“Then we have the social enterprise arm. For example at the moment we are in the process of moving an old cow shed from a farm near the airport, and it will become a seed raising building so some of our people can build up a social enterprise growing and selling seedlings. We also sell T-shirts, and people can buy one for $60.00 and give a free one to another person.

“And there is a business arm where we build high standard gardens for a price. We’ve also had council contracts. For example the Auckland City Council has funded a garden at a community centre.

“And the fourth is the charitable trust arm. We need to be a charitable trust if we want to apply for funding.

“We have had some external funding. Te Puni Kokiri has given us funding for five projects including building gardens at a respite home and a kohanga, as well as 20 gardens for the Orākei papakāinga.

“At the moment another kohanga reo wants a garden. We are applying to Te Puni Kokiri but if the money does not come through the community will donate time and materials. We just don’t, then, have the money to buy higher quality materials and tools.

“Our outgoing costs are minimal and we are trying to grow our business arm and get more contracts with the council and push the social enterprise arm, empowering people to make their own money.

“I earn some money through keynote speaking and running classes. A lot are free – but some I charge for.

“It is amazing how having a garden based on traditional practices changes lives. People don’t only learn about getting good free food and learn how to look after the land. It connects people. We are recreating our communities so they become places where people share food and information about gardening and care about each other. When people go away their neighbours water their gardens. Their homes become a place where kids come first – and where kids learn about the natural world.

“And people build on what we start them with. I see that when I go back to the places where we gave them a compost bin made from an old dust bin that they have often built bigger compost bins and they are becoming confident and successful gardeners.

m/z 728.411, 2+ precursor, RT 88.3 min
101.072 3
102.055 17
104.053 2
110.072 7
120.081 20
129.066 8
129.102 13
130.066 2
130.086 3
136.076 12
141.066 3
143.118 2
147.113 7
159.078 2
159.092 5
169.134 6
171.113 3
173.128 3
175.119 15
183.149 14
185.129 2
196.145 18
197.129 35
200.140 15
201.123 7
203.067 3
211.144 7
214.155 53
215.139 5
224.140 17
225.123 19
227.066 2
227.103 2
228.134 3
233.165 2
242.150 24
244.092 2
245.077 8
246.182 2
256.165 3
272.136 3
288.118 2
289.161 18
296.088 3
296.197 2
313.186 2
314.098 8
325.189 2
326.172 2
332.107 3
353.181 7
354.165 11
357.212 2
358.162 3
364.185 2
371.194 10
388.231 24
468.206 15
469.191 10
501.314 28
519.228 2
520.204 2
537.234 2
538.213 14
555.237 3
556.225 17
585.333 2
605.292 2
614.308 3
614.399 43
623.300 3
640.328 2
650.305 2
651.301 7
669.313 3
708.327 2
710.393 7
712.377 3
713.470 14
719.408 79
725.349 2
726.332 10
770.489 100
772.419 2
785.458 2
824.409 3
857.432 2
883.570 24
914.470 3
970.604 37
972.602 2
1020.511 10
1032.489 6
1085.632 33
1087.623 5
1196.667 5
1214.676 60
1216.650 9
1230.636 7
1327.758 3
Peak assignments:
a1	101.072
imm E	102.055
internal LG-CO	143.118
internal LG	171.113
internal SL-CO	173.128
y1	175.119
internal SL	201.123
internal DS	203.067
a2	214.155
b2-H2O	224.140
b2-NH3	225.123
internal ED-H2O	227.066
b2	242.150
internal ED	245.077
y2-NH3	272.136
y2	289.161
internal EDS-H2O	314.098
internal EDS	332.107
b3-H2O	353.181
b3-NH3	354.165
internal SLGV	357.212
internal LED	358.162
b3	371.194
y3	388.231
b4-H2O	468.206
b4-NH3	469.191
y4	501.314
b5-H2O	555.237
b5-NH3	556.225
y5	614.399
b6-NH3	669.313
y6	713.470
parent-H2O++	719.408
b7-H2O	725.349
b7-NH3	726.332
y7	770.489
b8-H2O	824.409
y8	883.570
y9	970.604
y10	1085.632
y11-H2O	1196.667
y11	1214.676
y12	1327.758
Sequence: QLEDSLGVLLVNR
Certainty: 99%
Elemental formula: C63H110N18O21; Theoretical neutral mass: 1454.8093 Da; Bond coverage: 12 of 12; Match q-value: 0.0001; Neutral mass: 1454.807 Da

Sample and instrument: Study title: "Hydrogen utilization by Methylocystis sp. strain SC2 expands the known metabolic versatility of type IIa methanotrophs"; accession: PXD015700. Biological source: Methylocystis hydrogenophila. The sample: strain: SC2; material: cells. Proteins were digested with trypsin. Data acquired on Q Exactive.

“For Māori, being able to take a fresh bunch of silver beet to an auntie’s place gives them mana. It is the same as taking a crayfish. It gives them pride.

“We have been educated to believe that happiness comes from money but we see people becoming expert about gardening – looking things up on YouTube and reading about gardening, and that is making them happy. In a way, we are running under the commercial radar and creating a place where money is not required.

“In the next few years we will continue to work in Auckland and the north (my home) as well as taking up invitations to come to Taranaki and Whanganui where we are to build a papakāinga garden. And I have been invited to go to Hawaii in March next year...

“I need to keep learning too. I have just completed Tikanga level 4 at the wānanga. I did the course because I could see that I needed to make sure all our work is culturally safe. There are different cultural practices in different parts of the country. The course has taught me to be aligned with the tikanga and kawa. It has also given me the confidence to do the things I do, empowered as a rangatira with my tupuna behind me in every decision.”

This article was published in the ACE Aotearoa Summer Newsletter 2018.